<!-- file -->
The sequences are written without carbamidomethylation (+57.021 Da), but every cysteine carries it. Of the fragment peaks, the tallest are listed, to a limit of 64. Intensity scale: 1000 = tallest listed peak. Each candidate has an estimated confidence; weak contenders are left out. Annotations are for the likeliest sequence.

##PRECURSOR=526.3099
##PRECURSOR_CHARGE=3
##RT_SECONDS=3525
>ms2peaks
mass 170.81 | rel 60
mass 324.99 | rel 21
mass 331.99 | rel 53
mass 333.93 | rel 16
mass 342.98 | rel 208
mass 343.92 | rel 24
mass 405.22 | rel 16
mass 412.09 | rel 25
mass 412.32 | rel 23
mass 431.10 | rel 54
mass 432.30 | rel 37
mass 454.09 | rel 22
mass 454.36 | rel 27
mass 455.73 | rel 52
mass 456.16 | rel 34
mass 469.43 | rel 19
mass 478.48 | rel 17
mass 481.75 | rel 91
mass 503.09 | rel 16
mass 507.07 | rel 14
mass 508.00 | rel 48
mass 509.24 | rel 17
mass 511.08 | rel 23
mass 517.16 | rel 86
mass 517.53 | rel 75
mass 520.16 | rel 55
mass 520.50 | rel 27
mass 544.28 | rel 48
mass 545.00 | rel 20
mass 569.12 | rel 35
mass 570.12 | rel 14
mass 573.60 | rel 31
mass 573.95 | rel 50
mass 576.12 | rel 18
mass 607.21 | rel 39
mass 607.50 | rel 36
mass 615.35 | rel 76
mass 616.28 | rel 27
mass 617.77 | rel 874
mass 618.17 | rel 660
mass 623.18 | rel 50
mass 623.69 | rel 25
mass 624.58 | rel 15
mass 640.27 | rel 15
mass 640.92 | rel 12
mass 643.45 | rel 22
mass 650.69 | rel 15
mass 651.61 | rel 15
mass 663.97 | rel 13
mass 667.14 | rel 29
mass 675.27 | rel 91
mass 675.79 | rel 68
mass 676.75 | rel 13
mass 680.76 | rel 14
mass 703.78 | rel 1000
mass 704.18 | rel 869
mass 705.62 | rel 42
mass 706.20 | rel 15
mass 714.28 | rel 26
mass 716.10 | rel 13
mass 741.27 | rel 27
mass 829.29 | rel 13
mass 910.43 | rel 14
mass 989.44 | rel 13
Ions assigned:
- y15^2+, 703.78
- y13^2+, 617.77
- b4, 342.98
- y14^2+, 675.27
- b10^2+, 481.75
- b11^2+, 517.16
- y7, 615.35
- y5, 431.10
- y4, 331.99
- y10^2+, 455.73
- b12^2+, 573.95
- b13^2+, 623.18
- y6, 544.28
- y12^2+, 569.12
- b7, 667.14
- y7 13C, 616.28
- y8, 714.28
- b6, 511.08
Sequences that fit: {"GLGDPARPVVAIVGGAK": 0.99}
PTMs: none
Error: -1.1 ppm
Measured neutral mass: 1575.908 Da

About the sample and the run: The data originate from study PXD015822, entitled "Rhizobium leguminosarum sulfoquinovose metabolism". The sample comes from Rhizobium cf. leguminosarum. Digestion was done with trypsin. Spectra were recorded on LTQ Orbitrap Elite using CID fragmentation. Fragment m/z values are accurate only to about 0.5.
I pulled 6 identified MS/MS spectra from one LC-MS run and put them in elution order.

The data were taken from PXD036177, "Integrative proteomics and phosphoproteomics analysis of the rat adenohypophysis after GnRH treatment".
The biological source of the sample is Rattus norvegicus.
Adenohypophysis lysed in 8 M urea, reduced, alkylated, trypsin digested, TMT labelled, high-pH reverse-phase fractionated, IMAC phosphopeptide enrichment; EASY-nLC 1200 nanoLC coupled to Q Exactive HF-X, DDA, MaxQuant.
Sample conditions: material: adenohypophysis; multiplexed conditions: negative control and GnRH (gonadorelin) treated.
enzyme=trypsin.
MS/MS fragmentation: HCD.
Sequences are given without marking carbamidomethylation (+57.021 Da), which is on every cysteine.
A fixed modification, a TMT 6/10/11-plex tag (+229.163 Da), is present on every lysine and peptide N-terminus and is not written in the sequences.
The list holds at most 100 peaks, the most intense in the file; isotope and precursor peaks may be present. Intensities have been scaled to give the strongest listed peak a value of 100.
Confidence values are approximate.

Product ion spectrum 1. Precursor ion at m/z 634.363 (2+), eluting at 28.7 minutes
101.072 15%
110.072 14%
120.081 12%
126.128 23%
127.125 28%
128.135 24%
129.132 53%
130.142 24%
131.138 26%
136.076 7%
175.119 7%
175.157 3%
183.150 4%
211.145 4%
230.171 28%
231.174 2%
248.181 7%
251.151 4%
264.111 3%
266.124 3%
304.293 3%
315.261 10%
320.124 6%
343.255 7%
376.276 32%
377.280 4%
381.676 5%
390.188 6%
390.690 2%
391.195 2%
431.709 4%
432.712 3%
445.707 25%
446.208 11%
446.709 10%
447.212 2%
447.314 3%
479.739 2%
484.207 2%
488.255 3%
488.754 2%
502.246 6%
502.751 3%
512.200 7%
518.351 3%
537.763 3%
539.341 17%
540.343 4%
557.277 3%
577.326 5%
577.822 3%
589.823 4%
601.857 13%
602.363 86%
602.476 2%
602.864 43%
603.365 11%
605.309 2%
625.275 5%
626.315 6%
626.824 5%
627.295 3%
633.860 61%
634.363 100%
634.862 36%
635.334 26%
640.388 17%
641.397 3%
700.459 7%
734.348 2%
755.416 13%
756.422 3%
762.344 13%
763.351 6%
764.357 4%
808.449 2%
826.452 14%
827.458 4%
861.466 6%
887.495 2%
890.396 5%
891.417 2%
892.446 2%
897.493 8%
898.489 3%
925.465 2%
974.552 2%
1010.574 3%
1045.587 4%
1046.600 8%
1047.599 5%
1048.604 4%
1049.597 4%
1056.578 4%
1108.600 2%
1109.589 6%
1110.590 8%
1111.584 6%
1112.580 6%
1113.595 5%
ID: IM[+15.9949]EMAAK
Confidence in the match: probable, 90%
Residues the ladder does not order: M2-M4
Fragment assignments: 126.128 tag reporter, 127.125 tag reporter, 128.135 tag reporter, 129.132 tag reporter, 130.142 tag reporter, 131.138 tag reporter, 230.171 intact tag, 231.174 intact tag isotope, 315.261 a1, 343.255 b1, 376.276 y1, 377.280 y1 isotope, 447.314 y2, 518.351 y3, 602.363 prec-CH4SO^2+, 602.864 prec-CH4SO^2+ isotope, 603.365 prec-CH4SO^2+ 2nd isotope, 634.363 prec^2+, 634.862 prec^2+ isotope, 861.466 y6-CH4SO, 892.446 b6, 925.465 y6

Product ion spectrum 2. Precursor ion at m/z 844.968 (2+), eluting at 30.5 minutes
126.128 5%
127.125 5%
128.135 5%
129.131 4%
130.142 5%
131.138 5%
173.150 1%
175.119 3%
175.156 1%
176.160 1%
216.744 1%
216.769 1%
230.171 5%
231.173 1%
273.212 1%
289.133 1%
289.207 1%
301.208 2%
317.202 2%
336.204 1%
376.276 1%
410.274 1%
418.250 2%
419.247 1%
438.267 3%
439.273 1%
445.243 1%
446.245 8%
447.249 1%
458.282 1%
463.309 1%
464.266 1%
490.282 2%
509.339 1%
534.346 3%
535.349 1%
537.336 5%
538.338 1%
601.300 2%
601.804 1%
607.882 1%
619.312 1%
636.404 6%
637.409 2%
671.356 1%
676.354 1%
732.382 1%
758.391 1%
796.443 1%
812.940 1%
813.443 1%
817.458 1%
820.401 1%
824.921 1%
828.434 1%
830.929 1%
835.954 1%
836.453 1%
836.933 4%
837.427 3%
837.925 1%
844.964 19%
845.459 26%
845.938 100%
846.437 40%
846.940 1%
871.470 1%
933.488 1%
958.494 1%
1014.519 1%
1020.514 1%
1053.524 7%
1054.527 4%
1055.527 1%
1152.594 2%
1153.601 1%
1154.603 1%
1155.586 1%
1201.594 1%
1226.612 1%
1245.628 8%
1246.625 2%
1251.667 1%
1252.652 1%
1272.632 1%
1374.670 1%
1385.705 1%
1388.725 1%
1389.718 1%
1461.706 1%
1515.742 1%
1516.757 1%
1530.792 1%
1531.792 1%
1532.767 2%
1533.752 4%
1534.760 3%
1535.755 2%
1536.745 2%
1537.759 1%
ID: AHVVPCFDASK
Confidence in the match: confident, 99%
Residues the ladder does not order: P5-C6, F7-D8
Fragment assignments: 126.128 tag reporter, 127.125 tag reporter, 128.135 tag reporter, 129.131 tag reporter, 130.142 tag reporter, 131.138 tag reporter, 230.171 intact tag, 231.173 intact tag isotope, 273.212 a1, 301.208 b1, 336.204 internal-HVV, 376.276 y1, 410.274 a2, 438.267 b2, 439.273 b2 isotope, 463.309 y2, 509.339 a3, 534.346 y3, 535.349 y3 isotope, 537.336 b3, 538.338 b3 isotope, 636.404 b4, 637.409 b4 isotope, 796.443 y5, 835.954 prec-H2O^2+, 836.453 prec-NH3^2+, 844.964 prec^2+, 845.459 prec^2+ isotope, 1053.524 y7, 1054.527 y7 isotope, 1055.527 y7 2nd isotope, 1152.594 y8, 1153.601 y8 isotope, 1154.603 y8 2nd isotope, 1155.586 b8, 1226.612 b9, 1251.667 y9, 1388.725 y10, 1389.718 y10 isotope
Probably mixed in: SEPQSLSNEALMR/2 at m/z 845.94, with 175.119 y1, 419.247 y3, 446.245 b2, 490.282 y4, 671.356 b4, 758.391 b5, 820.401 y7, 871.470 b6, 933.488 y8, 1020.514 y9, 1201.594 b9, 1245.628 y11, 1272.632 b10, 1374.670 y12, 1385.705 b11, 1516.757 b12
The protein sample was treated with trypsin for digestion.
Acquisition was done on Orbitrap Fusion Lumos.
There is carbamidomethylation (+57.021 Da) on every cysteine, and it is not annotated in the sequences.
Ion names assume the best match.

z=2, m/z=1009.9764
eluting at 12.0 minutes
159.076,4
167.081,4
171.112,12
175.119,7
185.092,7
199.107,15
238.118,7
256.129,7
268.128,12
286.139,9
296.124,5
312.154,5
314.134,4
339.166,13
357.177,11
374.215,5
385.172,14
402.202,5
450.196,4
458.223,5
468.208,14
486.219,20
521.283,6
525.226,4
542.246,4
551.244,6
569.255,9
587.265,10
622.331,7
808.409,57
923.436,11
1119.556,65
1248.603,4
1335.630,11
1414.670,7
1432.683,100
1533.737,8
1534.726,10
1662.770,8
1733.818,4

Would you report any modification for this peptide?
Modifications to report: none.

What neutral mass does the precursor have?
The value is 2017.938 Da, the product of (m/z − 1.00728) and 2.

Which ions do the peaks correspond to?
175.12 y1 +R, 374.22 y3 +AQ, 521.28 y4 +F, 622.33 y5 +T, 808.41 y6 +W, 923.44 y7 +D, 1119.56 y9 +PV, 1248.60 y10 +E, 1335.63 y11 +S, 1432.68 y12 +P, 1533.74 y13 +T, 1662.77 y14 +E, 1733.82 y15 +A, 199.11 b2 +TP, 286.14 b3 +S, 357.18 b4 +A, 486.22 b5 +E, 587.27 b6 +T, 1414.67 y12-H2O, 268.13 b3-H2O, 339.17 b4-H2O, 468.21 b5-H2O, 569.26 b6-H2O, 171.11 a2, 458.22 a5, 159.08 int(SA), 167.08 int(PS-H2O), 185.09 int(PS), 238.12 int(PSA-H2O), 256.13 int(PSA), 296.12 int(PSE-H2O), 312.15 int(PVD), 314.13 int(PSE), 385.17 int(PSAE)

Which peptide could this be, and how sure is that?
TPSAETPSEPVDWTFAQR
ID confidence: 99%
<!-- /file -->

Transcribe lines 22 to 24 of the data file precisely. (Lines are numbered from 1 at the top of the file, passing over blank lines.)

mass 478.48 | rel 17
mass 481.75 | rel 91
mass 503.09 | rel 16